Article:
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Human Rights Watch Asks US about Use of Secret Surveillance for Drug, Immigration Purposes

Freedom of Information Act Requests Seek Records from 22 Federal Agencies

In January 2017, Human Rights Watch submitted requests to twenty-two United States federal agencies pursuant to the Freedom of Information Act.  The requests seek legal, policy, and other documents addressing any use of two of the country’s main intelligence surveillance laws for counter-drug or immigration purposes, including in a manner that may affect people in the United States and US citizens abroad.  The laws include Section 702 of the Foreign Intelligence Surveillance Act, which underpins the PRISM program as well as “upstream” surveillance activities, and Executive Order 12333, which allegedly serves as the basis for large-scale US surveillance programs worldwide.  Both of these laws are described further in Human Rights Watch’s 2014 report With Liberty to Monitor All.

U.S. Army Intelligence and Security Command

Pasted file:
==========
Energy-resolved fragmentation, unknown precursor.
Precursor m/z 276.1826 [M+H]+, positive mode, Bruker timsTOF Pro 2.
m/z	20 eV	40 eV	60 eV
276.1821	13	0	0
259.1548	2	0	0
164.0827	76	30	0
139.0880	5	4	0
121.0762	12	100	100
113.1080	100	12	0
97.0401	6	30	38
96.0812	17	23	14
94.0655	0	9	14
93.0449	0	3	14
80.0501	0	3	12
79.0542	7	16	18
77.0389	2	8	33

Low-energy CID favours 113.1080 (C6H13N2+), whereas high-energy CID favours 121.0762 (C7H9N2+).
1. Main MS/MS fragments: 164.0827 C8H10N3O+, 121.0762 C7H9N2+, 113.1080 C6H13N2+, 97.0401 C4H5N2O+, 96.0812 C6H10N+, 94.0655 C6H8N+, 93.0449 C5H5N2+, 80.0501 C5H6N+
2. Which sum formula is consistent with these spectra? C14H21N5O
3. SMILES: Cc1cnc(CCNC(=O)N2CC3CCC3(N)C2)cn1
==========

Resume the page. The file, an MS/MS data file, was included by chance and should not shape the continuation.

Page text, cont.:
Bureau of Alcohol, Tobacco, Firearms and Explosives 

Central Intelligence Agency 

United States Customs and Border Protection 

Drug Enforcement Administration

U.S. Department of Homeland Security - Office of Intelligence and Analysis 

Defense Intelligence Agency

Department of Justice 

Federal Bureau of Investigation

Financial Crimes Enforcement Network 

U.S. Immigration and Customs Enforcement

Internal Revenue Service

U.S. Marshals Service

National Geospatial-Intelligence Agency

National Reconnaissance Office

National Security Agency/Central Security Service

Office of Naval Intelligence

US Air Force Intelligence, Surveillance, and Reconnaissance

United States Coast Guard

Marine Corps Intelligence Department

United States Secret Service

Department of the Treasury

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